President’s Message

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Salutations, WAML Colleagues!

A head-and-shoulders photograph of Matthew Toro

This is my first message to WAML as its new president. I’m incredibly honored to serve our organization in this capacity over the next year. I must admit, though, that I’ve been grappling with the weight of what leadership really means these days, including how a president’s address should look. The greeting above, salutations, seemed the most appropriate way to start. Its Latin roots remind us that health and well-being are key to true prosperity.

Now, an understatement: The world has changed since the last WAML Information Bulletin. We’re facing new challenges to our collective health and overall well-being. Under the circumstances, how can WAML continue to prosper?

At the time of writing (early July 2020), recorded cases of the disease (COVID-19) caused by the novel coronavirus (SARS-CoV-2) have surpassed 12,000,000 globally. The United States accounts for a disproportionate share of those cases, over 3,000,000 (one fourth). While it’s a relatively merciful disease from which most recover, the loss of life is nonetheless staggering. More than 500,000 deaths have been recorded globally, with over 130,000 victims in the US alone. Infections continue to rise exponentially, especially in the US where new hotspots continue to emerge, including in core WAML geographies.[1] (All those numbers will be far higher by the time you read this.) There’s presently no end in sight to our public health crisis.

On top of the global pandemic, civil unrest is growing. America’s long, deep culture wars are escalating. There’s growing recognition that people of color, especially African Americans, continue to face societal systems that actively deny their unalienable human rights of dignity, respect, and decency. Structural oppression of Blacks in America is nothing new, sadly. What’s new is the ease of recording and rapidly disseminating video footage of that oppression with smartphones and social media.[2] Evidence of gross inequality and inequity is more ubiquitous now. It’s simply become harder to maintain denial that bigotry persists in America, most notoriously against Blacks, but also against all people of color and others institutionally pushed to the margins.

Wait. Hold on a second. What does any of this have to do with the Western Association of Map Libraries?

Everything. Our organization is inextricable from the broader societal context in which it exists.

In practical terms, COVID-19 has changed the way we’re working and raised important questions about the future of work altogether, not just in libraries or academia, but across all sectors. Our (quasi-)quarantine efforts have made telecommuting the new norm for many of us. For a profession defined by workflows involving both digital and physical library resources, these new work behaviors present new work challenges.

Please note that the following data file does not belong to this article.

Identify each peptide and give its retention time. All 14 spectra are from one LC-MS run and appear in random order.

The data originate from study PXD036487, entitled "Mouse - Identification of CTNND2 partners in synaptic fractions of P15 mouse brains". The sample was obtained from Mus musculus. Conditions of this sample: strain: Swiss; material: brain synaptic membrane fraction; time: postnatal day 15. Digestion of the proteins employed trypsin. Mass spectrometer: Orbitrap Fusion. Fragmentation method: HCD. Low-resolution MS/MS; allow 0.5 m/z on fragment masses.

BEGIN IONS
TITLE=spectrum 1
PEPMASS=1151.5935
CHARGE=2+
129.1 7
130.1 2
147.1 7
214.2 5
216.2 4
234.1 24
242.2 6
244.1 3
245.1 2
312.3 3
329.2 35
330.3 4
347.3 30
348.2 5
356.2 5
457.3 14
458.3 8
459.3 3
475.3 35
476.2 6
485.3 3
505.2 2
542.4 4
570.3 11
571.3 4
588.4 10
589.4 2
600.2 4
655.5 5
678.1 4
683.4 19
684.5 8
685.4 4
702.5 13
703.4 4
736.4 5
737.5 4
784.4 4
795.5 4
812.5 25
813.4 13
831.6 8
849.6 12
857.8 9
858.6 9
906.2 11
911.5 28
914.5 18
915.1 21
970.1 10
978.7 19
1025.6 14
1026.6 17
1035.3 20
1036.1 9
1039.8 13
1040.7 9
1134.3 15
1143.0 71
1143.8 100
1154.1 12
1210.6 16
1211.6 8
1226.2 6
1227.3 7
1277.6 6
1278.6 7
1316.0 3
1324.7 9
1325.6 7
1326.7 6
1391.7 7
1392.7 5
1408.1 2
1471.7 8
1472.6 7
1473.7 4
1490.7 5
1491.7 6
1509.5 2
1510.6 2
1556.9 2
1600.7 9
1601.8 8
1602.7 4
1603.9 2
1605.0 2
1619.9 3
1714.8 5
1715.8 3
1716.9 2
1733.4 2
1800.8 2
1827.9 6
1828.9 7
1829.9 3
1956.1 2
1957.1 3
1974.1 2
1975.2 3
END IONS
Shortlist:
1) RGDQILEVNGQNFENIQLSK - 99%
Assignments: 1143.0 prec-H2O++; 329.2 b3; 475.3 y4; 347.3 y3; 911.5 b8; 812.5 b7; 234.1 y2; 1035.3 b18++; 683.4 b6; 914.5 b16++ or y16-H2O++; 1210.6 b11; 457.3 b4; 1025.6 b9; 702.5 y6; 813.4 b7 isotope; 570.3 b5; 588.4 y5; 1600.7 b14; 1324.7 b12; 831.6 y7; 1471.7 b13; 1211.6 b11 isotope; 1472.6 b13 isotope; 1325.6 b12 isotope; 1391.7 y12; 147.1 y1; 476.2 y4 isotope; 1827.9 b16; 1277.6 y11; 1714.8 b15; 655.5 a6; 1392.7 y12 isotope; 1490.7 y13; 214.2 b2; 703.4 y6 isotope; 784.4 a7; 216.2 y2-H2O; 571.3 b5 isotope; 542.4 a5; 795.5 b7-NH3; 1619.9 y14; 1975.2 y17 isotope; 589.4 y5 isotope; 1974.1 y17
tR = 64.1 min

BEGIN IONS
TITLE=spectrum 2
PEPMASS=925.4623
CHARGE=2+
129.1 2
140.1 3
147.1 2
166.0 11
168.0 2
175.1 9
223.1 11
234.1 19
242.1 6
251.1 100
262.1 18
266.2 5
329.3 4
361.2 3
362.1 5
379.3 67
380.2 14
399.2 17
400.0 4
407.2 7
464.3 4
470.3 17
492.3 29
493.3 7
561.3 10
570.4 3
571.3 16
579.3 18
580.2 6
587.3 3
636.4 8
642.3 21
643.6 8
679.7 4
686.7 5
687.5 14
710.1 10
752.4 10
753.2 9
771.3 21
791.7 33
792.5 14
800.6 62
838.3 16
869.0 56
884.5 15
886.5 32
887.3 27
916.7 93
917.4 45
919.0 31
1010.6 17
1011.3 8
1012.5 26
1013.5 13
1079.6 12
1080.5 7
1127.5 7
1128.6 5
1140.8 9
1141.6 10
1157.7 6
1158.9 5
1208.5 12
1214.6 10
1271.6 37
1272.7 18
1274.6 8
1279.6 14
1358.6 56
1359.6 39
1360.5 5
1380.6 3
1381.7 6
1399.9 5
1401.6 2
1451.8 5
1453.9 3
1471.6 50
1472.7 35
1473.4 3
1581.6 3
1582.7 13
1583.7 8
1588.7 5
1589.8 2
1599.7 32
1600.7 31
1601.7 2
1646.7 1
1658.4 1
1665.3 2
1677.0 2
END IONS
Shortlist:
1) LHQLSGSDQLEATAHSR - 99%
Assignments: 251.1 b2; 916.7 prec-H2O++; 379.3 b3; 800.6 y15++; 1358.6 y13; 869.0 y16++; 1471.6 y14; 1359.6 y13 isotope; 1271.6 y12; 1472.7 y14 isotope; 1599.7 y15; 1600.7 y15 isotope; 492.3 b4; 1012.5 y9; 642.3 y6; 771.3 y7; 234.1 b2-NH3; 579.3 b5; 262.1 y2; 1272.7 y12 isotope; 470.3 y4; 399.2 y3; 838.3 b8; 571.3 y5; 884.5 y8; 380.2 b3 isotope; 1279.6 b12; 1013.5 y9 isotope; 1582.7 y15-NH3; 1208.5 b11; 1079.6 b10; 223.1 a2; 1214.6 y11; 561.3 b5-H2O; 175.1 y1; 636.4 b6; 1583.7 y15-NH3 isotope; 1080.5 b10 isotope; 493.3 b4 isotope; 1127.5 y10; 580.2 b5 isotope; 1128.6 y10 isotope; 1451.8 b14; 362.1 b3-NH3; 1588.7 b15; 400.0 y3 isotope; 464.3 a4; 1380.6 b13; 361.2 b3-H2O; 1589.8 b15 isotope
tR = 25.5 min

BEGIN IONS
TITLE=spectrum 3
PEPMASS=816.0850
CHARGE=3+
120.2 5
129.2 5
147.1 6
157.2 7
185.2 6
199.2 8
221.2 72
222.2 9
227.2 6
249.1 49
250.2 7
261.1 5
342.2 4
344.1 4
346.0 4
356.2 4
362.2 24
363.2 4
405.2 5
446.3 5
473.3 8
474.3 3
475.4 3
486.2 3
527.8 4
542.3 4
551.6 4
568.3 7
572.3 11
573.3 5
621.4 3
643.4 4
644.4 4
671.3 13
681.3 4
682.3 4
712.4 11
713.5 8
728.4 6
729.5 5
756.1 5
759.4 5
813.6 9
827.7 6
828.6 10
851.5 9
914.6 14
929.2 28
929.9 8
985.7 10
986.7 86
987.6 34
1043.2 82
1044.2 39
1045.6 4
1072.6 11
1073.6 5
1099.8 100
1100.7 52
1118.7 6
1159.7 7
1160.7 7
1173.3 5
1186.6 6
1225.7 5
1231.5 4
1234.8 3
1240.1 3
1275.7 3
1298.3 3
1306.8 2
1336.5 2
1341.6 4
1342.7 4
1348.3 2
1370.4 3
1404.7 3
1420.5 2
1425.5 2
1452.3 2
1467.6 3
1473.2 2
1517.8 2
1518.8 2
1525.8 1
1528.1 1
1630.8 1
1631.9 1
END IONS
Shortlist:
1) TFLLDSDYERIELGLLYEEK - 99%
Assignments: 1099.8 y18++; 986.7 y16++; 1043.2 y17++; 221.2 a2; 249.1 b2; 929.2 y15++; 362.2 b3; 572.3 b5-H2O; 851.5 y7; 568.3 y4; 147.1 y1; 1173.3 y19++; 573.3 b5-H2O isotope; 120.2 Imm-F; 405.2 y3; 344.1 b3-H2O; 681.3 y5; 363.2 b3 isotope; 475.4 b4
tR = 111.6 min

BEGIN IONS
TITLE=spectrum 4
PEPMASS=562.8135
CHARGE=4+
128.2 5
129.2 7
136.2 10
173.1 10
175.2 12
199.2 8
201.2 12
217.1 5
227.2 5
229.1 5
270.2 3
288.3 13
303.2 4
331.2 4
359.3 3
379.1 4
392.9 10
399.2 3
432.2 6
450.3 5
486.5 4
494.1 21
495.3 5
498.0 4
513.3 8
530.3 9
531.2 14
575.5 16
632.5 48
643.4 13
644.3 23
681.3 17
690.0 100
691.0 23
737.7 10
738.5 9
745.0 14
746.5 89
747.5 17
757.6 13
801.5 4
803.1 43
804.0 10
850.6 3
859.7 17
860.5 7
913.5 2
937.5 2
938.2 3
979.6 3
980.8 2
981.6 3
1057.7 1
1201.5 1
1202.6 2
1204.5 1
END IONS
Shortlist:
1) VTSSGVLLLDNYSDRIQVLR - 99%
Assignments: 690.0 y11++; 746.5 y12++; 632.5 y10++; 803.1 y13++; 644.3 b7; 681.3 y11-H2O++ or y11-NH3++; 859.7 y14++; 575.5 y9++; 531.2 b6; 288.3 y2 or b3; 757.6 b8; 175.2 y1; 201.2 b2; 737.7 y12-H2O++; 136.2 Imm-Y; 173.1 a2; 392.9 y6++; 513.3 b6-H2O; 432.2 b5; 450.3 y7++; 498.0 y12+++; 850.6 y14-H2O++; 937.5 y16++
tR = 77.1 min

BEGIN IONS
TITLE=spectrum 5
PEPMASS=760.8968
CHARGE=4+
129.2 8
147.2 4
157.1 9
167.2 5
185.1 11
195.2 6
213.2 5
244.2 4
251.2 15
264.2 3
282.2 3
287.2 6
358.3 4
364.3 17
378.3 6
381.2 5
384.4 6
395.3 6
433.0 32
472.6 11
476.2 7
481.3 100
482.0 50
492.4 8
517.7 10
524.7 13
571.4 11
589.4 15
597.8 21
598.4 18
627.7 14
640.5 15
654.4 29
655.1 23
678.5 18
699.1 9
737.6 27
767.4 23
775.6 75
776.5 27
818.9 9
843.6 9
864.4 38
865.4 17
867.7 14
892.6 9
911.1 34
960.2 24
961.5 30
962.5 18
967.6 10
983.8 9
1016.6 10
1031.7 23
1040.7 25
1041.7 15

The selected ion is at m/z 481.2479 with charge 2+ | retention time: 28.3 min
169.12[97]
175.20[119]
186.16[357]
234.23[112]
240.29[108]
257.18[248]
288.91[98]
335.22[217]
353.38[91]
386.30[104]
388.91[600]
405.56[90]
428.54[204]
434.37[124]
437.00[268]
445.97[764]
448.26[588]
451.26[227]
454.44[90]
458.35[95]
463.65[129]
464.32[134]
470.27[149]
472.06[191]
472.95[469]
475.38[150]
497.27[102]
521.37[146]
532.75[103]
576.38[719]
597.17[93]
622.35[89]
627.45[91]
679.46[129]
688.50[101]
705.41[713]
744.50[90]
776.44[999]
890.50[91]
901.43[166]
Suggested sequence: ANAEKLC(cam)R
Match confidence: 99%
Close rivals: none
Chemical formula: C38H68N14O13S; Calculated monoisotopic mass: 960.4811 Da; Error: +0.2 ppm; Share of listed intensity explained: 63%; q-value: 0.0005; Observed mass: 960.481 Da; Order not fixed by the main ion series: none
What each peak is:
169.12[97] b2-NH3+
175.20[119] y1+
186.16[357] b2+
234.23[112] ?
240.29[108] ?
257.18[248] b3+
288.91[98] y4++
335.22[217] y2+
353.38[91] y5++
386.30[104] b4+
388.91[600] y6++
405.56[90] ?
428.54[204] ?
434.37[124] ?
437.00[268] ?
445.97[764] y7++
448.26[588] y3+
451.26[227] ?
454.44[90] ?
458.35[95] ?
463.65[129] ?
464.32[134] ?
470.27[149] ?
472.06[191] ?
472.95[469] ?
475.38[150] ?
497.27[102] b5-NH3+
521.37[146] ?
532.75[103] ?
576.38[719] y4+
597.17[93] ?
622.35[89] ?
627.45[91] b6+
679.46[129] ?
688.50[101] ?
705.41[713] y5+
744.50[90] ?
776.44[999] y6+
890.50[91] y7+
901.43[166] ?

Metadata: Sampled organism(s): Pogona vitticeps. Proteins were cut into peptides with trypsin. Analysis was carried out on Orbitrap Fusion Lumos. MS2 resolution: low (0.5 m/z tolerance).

Most WAML members represent libraries at academic institutions. Some of our organizations’ budgets, and the jobs they support, are now less secure than they’ve been since the so-called Great Recession a little over a decade ago. Much depends on the fiscal viability of our respective institutions themselves, which itself is often a function of revenue generated by student enrollment. That’s difficult to ensure or even predict with a deadly, highly contagious virus raging. Many institutions remain closed to or are still unsure about in-person enrollment. Little is certain about the full short-, medium-, or long-term economic impacts. What is certain is that they’ll be as historic and life-altering as the pandemic itself.

New phrases are circulating to describe the current coronavirus recession, whose full depths remain unknown. The International Monetary Fund has called it “The Great Lockdown”.[3] Preferring to call it “The Great Shutdown”, one financial analyst declared that it’s “the biggest economic disaster since the Depression of the 1930s”.[4] (That’s hopefully a premature proclamation.) Either way, the reality is that hard times are upon us, and even harder times are coming.

Interrelated public health risks and fiscal concerns, overwhelmingly expressed via an online survey,[5] prompted the executive board’s decision to make our 2020 annual meeting a fully online event. It’ll be a first for WAML. I look forward to convening with all of you in mid-October. The conference website is http://www.waml.org/conf/. Please be on the lookout for full details and registration information coming soon.